Improve Rectal Cancer Treatment with Hyperthermia
Colorectal cancer is the third most common cancer in world according to the World Cancer Research Fund International. With nearly 1.4 million new cases diagnosed in 2012. New evidence shows that, in many cases, diet and exercise can prevent the disease.
Clinical results like the one below reveal that Radiation treatments are more effective when combined with Hyperthermia. Hyperthermia warms the tumor to temperatures in the "fever range" which makes the cancer cells more sensitive to treatment. Normal healthy cells recover while cancer cells die.
7a. Rectal Cancer
A Cochrane review was performed to quantify the potential beneficial effect of hyperthermia in addition to radio(chemo) therapy in locally advanced rectal cancer. Six randomized trials were included.
A significant higher complete response rate was observed in the combined treatment arms (RR 2.67, p=0.01). Overall survival after 2 years was significantly higher in the combined treatment arm (OR 0.49, p= 0.001), although this difference disappeared at longer follow-up times.
De Haas-Kock et al. Concomitant hyperthermia and radiation therapy for treating locally advanced rectal cancer. Cochrane Database of Systematic Reviews 2009, issue 3.
7b. Rectal cancer palliative treatment
One randomized trial compared conventional radiotherapy with or without hyperthermia in patients with rectal cancer. In another study the palliative effect of reirradiation plus hyperthermia was evaluated.
In the randomized trial the palliative effect of radiotherapy combined with hyperthermia was larger than that of radiotherapy alone. With hyperthermia, complete palliation was achieved in 45% of the patients for a median duration of 17 months, vs 25% for a median duration of 7 months without hyperthermia.
Reirradiation with 8 fractions of 4 Gy, applied twice weekly, combined with hyperthermia, resulted in a good or complete palliation in 72% of the patients, for a median duration of 6 months.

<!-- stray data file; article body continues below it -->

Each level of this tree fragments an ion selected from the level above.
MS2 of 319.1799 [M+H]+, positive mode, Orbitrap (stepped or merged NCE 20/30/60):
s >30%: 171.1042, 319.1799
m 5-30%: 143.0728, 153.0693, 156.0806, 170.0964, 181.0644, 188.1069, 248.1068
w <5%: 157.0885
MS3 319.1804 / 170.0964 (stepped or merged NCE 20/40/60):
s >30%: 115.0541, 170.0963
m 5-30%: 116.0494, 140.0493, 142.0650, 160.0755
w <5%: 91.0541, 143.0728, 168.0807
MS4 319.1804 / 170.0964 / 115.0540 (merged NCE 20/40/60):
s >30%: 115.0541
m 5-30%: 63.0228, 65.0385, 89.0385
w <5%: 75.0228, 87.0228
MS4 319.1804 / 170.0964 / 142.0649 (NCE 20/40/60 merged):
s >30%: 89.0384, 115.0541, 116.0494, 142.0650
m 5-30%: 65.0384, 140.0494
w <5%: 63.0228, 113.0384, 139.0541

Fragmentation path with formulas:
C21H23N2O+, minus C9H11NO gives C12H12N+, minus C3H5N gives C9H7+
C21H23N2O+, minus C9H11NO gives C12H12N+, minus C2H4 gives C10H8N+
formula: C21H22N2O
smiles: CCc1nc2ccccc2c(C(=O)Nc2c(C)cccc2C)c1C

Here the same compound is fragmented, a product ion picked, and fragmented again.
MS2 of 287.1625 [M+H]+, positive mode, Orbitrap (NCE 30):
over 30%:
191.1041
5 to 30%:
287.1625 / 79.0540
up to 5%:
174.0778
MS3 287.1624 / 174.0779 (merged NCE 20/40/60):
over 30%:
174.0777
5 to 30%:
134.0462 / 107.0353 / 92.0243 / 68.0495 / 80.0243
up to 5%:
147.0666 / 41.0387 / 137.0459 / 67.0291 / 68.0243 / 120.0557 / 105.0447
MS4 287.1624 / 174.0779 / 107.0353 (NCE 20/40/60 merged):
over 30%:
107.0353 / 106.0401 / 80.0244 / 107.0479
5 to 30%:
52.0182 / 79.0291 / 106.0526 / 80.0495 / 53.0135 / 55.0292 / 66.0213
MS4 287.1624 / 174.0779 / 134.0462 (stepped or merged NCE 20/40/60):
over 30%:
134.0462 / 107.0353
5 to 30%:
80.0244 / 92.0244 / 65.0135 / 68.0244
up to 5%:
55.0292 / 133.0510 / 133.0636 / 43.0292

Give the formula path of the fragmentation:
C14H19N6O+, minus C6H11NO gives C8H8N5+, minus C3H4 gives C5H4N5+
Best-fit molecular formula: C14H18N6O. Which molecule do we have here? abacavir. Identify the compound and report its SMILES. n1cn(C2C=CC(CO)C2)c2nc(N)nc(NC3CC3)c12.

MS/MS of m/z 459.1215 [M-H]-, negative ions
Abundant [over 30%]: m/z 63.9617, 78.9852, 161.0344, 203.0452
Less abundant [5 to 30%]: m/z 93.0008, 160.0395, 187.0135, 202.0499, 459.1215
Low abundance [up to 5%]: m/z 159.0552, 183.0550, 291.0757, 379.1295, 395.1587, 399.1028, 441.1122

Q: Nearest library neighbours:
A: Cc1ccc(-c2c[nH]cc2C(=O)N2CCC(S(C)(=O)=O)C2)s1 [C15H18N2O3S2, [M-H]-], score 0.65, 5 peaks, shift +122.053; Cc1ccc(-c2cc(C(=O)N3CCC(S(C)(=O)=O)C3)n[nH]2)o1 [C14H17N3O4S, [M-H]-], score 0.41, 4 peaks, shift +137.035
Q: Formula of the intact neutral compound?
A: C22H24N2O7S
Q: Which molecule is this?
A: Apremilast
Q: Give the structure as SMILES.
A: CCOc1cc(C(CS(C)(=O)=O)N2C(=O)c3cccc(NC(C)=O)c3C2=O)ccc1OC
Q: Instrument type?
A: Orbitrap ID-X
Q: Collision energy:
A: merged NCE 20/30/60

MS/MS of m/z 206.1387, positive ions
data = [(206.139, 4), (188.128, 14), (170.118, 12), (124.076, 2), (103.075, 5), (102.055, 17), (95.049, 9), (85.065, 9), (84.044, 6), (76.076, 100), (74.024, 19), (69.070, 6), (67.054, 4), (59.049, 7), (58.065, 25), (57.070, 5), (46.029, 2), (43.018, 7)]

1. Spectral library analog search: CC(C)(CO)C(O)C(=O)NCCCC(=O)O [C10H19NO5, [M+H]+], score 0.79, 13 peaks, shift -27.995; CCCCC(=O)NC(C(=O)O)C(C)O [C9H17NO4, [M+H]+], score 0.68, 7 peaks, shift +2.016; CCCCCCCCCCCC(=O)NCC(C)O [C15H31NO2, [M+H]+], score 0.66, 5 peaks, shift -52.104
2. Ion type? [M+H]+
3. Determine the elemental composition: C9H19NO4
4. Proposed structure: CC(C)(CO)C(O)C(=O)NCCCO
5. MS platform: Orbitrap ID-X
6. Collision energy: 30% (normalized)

The Dutch Deep Hyperthermia Trial has recruited patient at AMC Amsterdam and Erasmus Rotterdam; Amsterdam has used its home build device similar to the BSD 1000 and Rotterdam the BSD 2000 device.
Juffermanns has been using a third party device to be identified in the publication.
Hyperthermia and Radiotherapy:
When hyperthermia is combined with radiotherapy, general treatment guidelines of the ESHO European Society of Hyperthermic Oncology recommend:
- Target volume for hyperthermia: When the radiotherapy total dose is considered to be sufficient for a high probability of local control for microscopic disease, the target volume for hyperthermia is the gross tumor volume. When the radiotherapy total dose is lower, the target volume for hyperthermia is the clinical target volume.
- Sequence of treatment modalities: Hyperthermia is given after the radiotherapy fraction, once or twice weekly with a time interval between two hyperthermia treatments of minimum 72 hours. The time interval between radiotherapy and hyperthermia may vary from 30 minutes to five hours.
- Duration of hyperthermia treatment: Superficial hyperthermia total 60 minutes, deep hyperthermia total 90 minutes (including 30 minutes heating-up time)
Reirradiation and hyperthermia is considered standard of care by the Health Insurance Council of the Netherlands.
- Van der Zee and González González. Authors reply. The Lancet 2000;356:772.
- Juffermans et al. Reirradiation and hyperthermia in rectal carcinoma: a retrospective study on palliative effect. Cancer. 2003 Oct 15;98(8):1759-66.